Zontelli & Sons, Inc. v. City of Nashwauk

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353 N.W.2d 600 (1984)

ZONTELLI & SONS, INC., Respondent, v. CITY OF NASHWAUK, Respondent (C1-83-1933), Appellant (C2-84-218). Robert R. Wallace & Associates, Appellant (C1-83-1933), Respondent (C2-84-218), and American Fidelity Insurance Company Intervenor, Respondent.

No. C1-83-1933, C2-84-218.

Court of Appeals of Minnesota.

July 24, 1984.

*601 Fabyanske, Svoboda & Westra, M.T. Fabyanske, Robert J. Huber, St. Paul, for Zontelli & Sons, Inc.

Hanft, Fride, O'Brien & Harries, William P. O'Brien, Paul J. Lokken, Duluth, for City of Nashwauk.

Meagher, Geer, Markham, Anderson, Adamson, Flashkamp & Brennan, O.C. Adamson, II, Laura S. Underkuffler, Minneapolis, for Robert R. Wallace and Associates.

Lang, Pauly and Gregerson, David H. Gregerson, Minneapolis, for American Fidelity Ins. Co.

Heard, considered and decided by POPOVICH, C.J., and FORSBERG and RANDALL, JJ.


POPOVICH, Chief Judge.

This is an appeal of the judgment, amended judgment and post trial order involving a sewer construction contract between the City of Nashwauk (City) and Zontelli & Sons, Inc. (Zontelli). Zontelli was awarded the contract as the lowest responsible bidder. The contract was a unit price contract based on plans and specifications prepared by Robert R. Wallace & Associates (Wallace) engineering firm.

Certain aspects of the actual construction of the system were substantially different than the estimates in the plans and specifications. When the parties could not agree on the appropriate compensation for the system as constructed, Zontelli commenced an action against both the City and Wallace. Zontelli's complaint recites four causes of action, two in tort and two in contract. The trial court declared the remedy provisions of the contract inadequate, unconscionable, and against public policy in its original judgment, dated September 8, 1983. The court applied comparative fault principles and apportioned fault among Zontelli, the City, and Wallace.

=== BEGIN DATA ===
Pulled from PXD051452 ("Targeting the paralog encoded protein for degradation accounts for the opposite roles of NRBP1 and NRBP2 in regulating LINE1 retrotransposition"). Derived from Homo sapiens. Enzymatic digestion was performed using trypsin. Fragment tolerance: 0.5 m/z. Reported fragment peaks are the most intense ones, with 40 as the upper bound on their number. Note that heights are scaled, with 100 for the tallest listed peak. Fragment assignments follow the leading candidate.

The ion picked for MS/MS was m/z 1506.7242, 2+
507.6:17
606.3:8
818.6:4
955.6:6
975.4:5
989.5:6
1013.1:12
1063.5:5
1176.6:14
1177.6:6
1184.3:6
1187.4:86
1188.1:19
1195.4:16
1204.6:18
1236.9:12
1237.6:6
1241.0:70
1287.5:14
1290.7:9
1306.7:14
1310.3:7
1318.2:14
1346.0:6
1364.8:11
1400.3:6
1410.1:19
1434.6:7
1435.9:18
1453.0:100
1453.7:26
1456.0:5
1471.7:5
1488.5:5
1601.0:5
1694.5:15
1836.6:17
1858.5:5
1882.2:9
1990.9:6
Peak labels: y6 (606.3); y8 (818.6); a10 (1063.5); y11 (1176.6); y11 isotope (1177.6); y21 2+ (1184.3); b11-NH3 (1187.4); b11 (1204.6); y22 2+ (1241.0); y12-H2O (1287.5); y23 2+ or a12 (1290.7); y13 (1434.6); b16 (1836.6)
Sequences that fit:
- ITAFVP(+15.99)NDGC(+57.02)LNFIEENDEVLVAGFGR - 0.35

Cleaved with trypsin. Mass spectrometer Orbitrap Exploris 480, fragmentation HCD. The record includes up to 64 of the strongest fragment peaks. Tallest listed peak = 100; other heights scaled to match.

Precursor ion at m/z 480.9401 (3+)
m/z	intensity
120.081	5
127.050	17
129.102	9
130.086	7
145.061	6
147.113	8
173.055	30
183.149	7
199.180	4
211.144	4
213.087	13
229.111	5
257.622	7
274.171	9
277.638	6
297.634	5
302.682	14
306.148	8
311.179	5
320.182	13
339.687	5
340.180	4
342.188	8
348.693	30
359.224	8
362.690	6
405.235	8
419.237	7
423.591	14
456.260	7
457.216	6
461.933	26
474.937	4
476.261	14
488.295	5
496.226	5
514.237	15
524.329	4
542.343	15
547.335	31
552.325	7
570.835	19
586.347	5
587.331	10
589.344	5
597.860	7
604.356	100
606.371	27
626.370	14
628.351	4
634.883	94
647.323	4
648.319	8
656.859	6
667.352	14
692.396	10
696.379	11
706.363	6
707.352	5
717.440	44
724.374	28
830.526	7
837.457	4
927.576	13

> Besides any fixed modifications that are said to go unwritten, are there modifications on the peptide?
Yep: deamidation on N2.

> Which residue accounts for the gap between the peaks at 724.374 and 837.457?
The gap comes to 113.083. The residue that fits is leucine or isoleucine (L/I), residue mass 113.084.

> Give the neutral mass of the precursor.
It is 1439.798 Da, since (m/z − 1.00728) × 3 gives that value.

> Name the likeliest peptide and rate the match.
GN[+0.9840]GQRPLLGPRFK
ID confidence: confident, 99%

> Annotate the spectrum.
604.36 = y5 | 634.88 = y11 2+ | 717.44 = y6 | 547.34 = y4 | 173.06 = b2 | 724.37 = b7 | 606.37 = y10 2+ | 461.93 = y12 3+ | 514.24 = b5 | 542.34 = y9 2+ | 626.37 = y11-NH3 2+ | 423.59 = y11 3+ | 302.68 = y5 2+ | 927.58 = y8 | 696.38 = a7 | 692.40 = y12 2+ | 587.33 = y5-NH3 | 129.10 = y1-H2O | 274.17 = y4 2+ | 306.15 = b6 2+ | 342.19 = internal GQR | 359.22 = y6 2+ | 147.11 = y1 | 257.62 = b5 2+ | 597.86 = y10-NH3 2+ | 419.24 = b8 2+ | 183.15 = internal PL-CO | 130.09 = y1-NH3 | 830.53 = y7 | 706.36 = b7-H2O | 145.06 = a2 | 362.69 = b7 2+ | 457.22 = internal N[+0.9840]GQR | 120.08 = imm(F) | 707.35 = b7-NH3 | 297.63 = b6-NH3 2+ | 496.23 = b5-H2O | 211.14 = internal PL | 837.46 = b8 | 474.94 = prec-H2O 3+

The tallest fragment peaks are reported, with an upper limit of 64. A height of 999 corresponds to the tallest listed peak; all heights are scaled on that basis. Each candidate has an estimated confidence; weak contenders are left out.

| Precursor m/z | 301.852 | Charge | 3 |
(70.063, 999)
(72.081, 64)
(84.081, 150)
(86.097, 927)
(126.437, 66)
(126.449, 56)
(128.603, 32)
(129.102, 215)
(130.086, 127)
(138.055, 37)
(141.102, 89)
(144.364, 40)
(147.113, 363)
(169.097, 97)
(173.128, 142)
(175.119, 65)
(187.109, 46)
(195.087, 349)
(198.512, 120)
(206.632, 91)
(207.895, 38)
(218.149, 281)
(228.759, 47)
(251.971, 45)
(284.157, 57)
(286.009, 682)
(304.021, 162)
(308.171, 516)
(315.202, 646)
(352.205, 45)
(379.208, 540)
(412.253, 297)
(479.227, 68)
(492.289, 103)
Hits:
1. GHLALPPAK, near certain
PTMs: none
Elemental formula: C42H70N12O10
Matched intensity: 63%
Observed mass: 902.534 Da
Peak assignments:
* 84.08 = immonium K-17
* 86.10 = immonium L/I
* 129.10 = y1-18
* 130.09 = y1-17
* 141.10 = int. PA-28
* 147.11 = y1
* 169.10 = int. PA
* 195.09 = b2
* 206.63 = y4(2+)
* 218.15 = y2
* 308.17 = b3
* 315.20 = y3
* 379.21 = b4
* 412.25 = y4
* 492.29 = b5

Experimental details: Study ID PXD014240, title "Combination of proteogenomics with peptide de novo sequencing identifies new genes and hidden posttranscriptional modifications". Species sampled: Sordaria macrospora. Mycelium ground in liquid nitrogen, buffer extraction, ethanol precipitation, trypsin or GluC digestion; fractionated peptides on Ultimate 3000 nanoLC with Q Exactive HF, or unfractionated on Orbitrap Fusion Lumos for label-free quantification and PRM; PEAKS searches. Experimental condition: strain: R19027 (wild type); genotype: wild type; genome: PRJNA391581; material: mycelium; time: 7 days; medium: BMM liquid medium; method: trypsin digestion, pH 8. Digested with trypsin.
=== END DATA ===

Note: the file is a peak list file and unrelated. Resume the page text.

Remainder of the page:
Wallace filed a post trial motion for amended findings of fact or a new trial. Alternatively, Wallace sought an order permitting introduction of evidence regarding the commercial reasonableness of the remedy provisions of the contract. The City neither joined in Wallace's motion nor filed its own post trial motion. The trial court denied Wallace's motion by order of November 15, 1983. The trial court did amend the judgment to give both the City of Wallace a right of contribution for any payment made to Zontelli in excess of their respective percentages of fault.